The primary cilium is a key organelle in numerous physiological and developmental processes. Genetic defects in the formation of this non-motile structure, in its maintenance and function, underlie a wide array of ciliopathies in human, including craniofacial, brain and heart malformations, and retinal and hearing defects. We used exome sequencing to study the molecular basis of disease in an 11-year-old female patient who suffered from growth retardation, global developmental delay with absent speech acquisition, agenesis of corpus callosum and paucity of white matter, sensorineural deafness, retinitis pigmentosa, vertebral anomalies, patent ductus arteriosus, and facial dysmorphism reminiscent of STAR syndrome, a suspected ciliopathy. A homozygous variant, c.870_871del, was identified in the CDK10 gene, predicted to cause a frameshift, p.Trp291Alafs*18, in the cyclin-dependent kinase 10 protein. CDK10 mRNAs were detected in patient cells and do not seem to undergo non-sense mediated decay. CDK10 is the binding partner of Cyclin M (CycM) and CDK10/CycM protein kinase regulates ciliogenesis and primary cilium elongation. Notably, CycM gene is mutated in patients with STAR syndrome. Following incubation, the patient cells appeared less elongated and more densely populated than the control cells suggesting that the CDK10 mutation affects the cytoskeleton. Upon starvation and staining with acetylated-tubulin, γ-tubulin, and Arl13b, the patient cells exhibited fewer and shorter cilia than control cells. These findings underscore the importance of CDK10 for the regulation of ciliogenesis. CDK10 defect is likely associated with a new form of ciliopathy phenotype; additional patients may further validate this association.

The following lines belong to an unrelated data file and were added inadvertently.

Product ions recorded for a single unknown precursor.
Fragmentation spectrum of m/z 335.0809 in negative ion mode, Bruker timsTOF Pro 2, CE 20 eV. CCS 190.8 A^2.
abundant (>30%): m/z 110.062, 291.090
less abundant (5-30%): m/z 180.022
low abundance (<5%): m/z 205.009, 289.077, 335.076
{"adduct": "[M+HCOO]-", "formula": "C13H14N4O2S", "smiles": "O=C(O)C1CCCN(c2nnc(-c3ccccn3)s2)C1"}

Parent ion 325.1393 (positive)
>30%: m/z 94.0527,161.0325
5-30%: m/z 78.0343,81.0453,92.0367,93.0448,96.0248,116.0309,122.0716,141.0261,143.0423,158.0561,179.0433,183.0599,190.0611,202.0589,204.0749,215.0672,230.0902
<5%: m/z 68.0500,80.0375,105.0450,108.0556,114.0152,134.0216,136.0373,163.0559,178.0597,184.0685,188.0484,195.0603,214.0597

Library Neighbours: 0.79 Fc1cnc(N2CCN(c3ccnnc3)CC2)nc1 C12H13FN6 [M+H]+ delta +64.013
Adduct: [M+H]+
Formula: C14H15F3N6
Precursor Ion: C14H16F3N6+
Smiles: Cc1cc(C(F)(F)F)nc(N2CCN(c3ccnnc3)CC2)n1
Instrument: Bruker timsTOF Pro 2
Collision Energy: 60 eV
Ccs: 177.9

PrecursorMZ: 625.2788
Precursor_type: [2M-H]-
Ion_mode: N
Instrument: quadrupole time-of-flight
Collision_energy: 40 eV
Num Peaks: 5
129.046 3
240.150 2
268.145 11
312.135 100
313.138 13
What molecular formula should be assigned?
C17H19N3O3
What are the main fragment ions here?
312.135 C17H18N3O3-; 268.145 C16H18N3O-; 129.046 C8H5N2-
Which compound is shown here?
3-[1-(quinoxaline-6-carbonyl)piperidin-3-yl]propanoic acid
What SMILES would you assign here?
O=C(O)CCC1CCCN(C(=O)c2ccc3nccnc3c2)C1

Bibliographical noteFunding Information:
work was supported in part by the Trudy Mandel Louis Charitable
V.J.G. was supported by the Philippe Foundation, and Postdoctoral
© 2017 Wiley Periodicals, Inc.
- STAR syndrome
- agenesis of corpus callosum
- retinitis pigmentosum